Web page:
I’m with NED now.
NED is now in my life. He’s really great to have around. Troy isn’t even jealous.
That’s shorthand for “no evidence of disease” and it means as far as any doctor or lab knows, I don’t have cancer. It’s the closest thing to “cured” anyone ever gets.
I saw my oncologist yesterday and he told me the news. I’m glad to hear it. It seems anticlimactic, though, and also was my expectation. I’ve probably been NED since right after I started chemo – just no way to know it until they could actually examine tissue.
The new good news from the surgery pathology is that I don’t need radiation. Woo hoo!
I also got a prescription for tamoxifen, which is the drug I’ll be taking for the next several years. Tamoxifen helps prevent estrogen-positive breast cancer from recurring by blocking estrogen from binding to the receptors in cancer cells. It’s the only hormonal therapy I can take (right now), but a good one. It cuts recurrence rates in half – at least for a few years after initial occurrence – when recurrence rates are highest.
Tamoxifen’s effectiveness seems to be limited by time. According to a report in the Medical Journal of Australia, “Tamoxifen given for 5 years was significantly superior to 1-2 years of therapy, but the evidence for any effect of continuing tamoxifen for more than 5 years remained inconclusive. ” Between 5-10 years post-diagnosis, recurrence rates (at least in postmenopausal women) are about 2 percent per year, according to this large, 15-year study.
I’ve had many people ask me if I’ve heard about the new drugs out people can take and whether I should be on them. One of the things people hear and remember is that one is “better than tamoxifen” at preventing a recurrence. Another thing people remember is that the stories will sometimes mention if you’ve been on tamoxifen for a few years, it may be time to switch to a more effective drug. This is true for postmenopausal women. As a premenopausal woman, the first thing I look for when I hear a news story is that key phrase. And it is always there. Sometimes it’s in the lead sentence. Other times, it’s buried in the story.
There was also some conversation with the doc about ovarian suppression. I’m not completely familiar on the benefits of it, although I understand it in theory. We got sidetracked in the appointment and I forgot to ask more about it. Because my tumor has a high estrogen component, there is a theory that blocking estrogen production in the body would reduce recurrence rates. However, there isn’t conclusive evidence on this (because the opportunity to study women with functioning ovaries is much less than studying women whose ovaries have stopped working naturally). Anyway, I believe what you do is take a drug that stops your ovarian function or you have the ovaries removed. The doctor seemed to skip the info because of our previous conversations about us wanting more kids … and he moved on to tamoxifen before I could ask questions about this. So, I’m doing some reading and will discuss it with him at a later date.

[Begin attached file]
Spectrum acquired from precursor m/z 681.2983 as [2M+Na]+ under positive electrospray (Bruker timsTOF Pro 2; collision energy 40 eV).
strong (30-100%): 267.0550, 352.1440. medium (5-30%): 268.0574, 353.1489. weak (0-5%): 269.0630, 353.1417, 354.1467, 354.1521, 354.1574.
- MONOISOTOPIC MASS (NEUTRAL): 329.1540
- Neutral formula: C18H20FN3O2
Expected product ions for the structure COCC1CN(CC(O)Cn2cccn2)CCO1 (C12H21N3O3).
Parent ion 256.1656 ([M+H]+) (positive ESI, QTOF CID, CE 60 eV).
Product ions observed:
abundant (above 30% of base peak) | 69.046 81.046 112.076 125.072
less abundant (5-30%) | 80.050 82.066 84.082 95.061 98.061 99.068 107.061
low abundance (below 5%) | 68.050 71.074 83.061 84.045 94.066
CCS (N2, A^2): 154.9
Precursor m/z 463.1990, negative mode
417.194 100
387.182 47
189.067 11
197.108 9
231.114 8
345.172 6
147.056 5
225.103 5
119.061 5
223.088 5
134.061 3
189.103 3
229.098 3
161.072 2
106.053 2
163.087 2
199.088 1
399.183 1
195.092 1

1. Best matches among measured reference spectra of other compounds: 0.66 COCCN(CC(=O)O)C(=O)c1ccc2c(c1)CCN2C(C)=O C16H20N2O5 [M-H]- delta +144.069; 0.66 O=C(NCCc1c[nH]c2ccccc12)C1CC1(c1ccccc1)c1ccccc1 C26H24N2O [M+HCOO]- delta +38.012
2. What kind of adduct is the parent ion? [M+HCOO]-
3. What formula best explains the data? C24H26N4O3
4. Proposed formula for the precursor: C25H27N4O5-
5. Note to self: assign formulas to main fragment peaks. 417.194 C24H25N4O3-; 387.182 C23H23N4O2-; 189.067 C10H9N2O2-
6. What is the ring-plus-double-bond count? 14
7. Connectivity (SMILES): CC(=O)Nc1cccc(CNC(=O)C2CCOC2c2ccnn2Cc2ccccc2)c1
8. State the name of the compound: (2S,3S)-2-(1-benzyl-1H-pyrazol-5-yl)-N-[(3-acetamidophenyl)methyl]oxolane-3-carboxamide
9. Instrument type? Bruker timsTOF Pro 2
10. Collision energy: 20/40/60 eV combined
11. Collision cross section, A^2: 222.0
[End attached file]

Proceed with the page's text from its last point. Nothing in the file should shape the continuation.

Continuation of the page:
I’m still off work from the surgery and still not happy about it. I see my plastic surgeon for a follow-up on Monday. I really want this $*@#& drain out. It’s an annoyance and hurtie. And I have to take antibiotics until it is out, which causes other problems for me. I’m not liking the expander, either, so I can’t wait to discuss this with her. It hurts and I want it to stop. I haven’t seen anyone for surgery follow-up yet, so it’s time for me to have face-to-face with someone!
And then when I’m done there, I need to get my port flushed. And then when I’m done with that, I need to see my surgeon again. And then I need my expander filled (every two weeks for eternity). And then I need my port out. And then I will have a surgery to swap the expander with an implant. And I may need a surgery to straighten up the other side then (or do another mastectomy. You know. Whatever.) And then I need a nip surgery. And then I’ll get an areola tattooed. And then maybe I’ll be done. Well, except for the pills I have to take for years.
Cancer: the neverending story.
Of course, I suppose any of this is preferable to actually having cancer, which I don’t any more – at least as far as anyone is able to admit, attest, document, validate, substantiate or otherwise verify using modern science and technology in all of its ways, shapes and forms.